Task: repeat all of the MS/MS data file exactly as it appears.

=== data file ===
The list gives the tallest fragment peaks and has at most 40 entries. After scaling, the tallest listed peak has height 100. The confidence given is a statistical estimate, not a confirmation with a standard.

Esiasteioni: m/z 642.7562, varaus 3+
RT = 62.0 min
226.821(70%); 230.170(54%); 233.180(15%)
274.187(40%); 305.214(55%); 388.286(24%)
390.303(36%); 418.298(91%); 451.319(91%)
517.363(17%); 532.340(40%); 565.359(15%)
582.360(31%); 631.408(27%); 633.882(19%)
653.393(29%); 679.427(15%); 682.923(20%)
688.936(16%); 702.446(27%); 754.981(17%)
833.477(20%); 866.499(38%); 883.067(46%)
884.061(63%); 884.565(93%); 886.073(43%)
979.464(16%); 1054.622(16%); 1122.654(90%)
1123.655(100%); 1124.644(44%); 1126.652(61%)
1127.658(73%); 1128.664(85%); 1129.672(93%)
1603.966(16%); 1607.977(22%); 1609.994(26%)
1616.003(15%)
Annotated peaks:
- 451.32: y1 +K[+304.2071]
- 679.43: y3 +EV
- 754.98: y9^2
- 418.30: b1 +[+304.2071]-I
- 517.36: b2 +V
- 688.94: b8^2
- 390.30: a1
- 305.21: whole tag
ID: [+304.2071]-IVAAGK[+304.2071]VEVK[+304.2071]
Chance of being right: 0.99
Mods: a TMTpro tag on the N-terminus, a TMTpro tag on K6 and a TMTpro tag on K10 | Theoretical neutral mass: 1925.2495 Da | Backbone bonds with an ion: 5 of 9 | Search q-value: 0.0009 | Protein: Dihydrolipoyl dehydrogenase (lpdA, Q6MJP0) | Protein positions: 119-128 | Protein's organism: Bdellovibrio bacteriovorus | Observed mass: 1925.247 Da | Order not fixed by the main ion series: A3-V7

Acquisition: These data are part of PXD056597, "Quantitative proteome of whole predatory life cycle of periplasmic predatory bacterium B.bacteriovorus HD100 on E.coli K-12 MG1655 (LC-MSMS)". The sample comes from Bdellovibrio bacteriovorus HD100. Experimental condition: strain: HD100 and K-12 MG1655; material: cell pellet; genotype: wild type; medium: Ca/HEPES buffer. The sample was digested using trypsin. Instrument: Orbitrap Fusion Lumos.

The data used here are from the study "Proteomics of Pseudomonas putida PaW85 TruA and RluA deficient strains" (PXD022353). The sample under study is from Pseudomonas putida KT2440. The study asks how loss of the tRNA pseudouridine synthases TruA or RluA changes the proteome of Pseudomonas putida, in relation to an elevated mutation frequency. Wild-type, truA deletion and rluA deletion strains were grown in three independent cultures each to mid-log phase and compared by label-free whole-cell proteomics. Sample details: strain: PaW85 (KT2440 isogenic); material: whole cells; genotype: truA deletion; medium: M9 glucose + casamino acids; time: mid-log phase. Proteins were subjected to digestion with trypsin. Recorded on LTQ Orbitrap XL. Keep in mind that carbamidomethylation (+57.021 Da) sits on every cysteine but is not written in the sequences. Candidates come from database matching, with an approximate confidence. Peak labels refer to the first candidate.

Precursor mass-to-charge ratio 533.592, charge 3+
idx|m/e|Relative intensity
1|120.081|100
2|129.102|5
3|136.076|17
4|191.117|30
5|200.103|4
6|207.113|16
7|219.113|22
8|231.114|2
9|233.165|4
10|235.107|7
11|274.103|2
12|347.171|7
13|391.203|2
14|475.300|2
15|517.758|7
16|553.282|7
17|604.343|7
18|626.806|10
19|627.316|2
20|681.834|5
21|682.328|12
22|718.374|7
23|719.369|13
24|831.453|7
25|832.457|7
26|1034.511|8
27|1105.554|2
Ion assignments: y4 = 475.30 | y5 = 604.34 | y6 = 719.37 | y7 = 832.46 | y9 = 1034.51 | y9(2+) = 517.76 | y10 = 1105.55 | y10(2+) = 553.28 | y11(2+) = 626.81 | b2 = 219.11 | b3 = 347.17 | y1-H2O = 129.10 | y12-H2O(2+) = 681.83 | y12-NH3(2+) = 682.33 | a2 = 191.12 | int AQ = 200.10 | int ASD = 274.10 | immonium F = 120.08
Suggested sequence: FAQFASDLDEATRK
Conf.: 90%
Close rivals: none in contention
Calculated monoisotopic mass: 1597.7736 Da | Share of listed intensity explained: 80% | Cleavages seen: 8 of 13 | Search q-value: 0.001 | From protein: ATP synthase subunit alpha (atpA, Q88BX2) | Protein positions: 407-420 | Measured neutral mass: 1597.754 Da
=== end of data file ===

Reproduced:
The list gives the tallest fragment peaks and has at most 40 entries. After scaling, the tallest listed peak has height 100. The confidence given is a statistical estimate, not a confirmation with a standard.

Esiasteioni: m/z 642.7562, varaus 3+
RT = 62.0 min
226.821(70%); 230.170(54%); 233.180(15%)
274.187(40%); 305.214(55%); 388.286(24%)
390.303(36%); 418.298(91%); 451.319(91%)
517.363(17%); 532.340(40%); 565.359(15%)
582.360(31%); 631.408(27%); 633.882(19%)
653.393(29%); 679.427(15%); 682.923(20%)
688.936(16%); 702.446(27%); 754.981(17%)
833.477(20%); 866.499(38%); 883.067(46%)
884.061(63%); 884.565(93%); 886.073(43%)
979.464(16%); 1054.622(16%); 1122.654(90%)
1123.655(100%); 1124.644(44%); 1126.652(61%)
1127.658(73%); 1128.664(85%); 1129.672(93%)
1603.966(16%); 1607.977(22%); 1609.994(26%)
1616.003(15%)
Annotated peaks:
- 451.32: y1 +K[+304.2071]
- 679.43: y3 +EV
- 754.98: y9^2
- 418.30: b1 +[+304.2071]-I
- 517.36: b2 +V
- 688.94: b8^2
- 390.30: a1
- 305.21: whole tag
ID: [+304.2071]-IVAAGK[+304.2071]VEVK[+304.2071]
Chance of being right: 0.99
Mods: a TMTpro tag on the N-terminus, a TMTpro tag on K6 and a TMTpro tag on K10 | Theoretical neutral mass: 1925.2495 Da | Backbone bonds with an ion: 5 of 9 | Search q-value: 0.0009 | Protein: Dihydrolipoyl dehydrogenase (lpdA, Q6MJP0) | Protein positions: 119-128 | Protein's organism: Bdellovibrio bacteriovorus | Observed mass: 1925.247 Da | Order not fixed by the main ion series: A3-V7

Acquisition: These data are part of PXD056597, "Quantitative proteome of whole predatory life cycle of periplasmic predatory bacterium B.bacteriovorus HD100 on E.coli K-12 MG1655 (LC-MSMS)". The sample comes from Bdellovibrio bacteriovorus HD100. Experimental condition: strain: HD100 and K-12 MG1655; material: cell pellet; genotype: wild type; medium: Ca/HEPES buffer. The sample was digested using trypsin. Instrument: Orbitrap Fusion Lumos.

The data used here are from the study "Proteomics of Pseudomonas putida PaW85 TruA and RluA deficient strains" (PXD022353). The sample under study is from Pseudomonas putida KT2440. The study asks how loss of the tRNA pseudouridine synthases TruA or RluA changes the proteome of Pseudomonas putida, in relation to an elevated mutation frequency. Wild-type, truA deletion and rluA deletion strains were grown in three independent cultures each to mid-log phase and compared by label-free whole-cell proteomics. Sample details: strain: PaW85 (KT2440 isogenic); material: whole cells; genotype: truA deletion; medium: M9 glucose + casamino acids; time: mid-log phase. Proteins were subjected to digestion with trypsin. Recorded on LTQ Orbitrap XL. Keep in mind that carbamidomethylation (+57.021 Da) sits on every cysteine but is not written in the sequences. Candidates come from database matching, with an approximate confidence. Peak labels refer to the first candidate.

Precursor mass-to-charge ratio 533.592, charge 3+
idx|m/e|Relative intensity
1|120.081|100
2|129.102|5
3|136.076|17
4|191.117|30
5|200.103|4
6|207.113|16
7|219.113|22
8|231.114|2
9|233.165|4
10|235.107|7
11|274.103|2
12|347.171|7
13|391.203|2
14|475.300|2
15|517.758|7
16|553.282|7
17|604.343|7
18|626.806|10
19|627.316|2
20|681.834|5
21|682.328|12
22|718.374|7
23|719.369|13
24|831.453|7
25|832.457|7
26|1034.511|8
27|1105.554|2
Ion assignments: y4 = 475.30 | y5 = 604.34 | y6 = 719.37 | y7 = 832.46 | y9 = 1034.51 | y9(2+) = 517.76 | y10 = 1105.55 | y10(2+) = 553.28 | y11(2+) = 626.81 | b2 = 219.11 | b3 = 347.17 | y1-H2O = 129.10 | y12-H2O(2+) = 681.83 | y12-NH3(2+) = 682.33 | a2 = 191.12 | int AQ = 200.10 | int ASD = 274.10 | immonium F = 120.08
Suggested sequence: FAQFASDLDEATRK
Conf.: 90%
Close rivals: none in contention
Calculated monoisotopic mass: 1597.7736 Da | Share of listed intensity explained: 80% | Cleavages seen: 8 of 13 | Search q-value: 0.001 | From protein: ATP synthase subunit alpha (atpA, Q88BX2) | Protein positions: 407-420 | Measured neutral mass: 1597.754 Da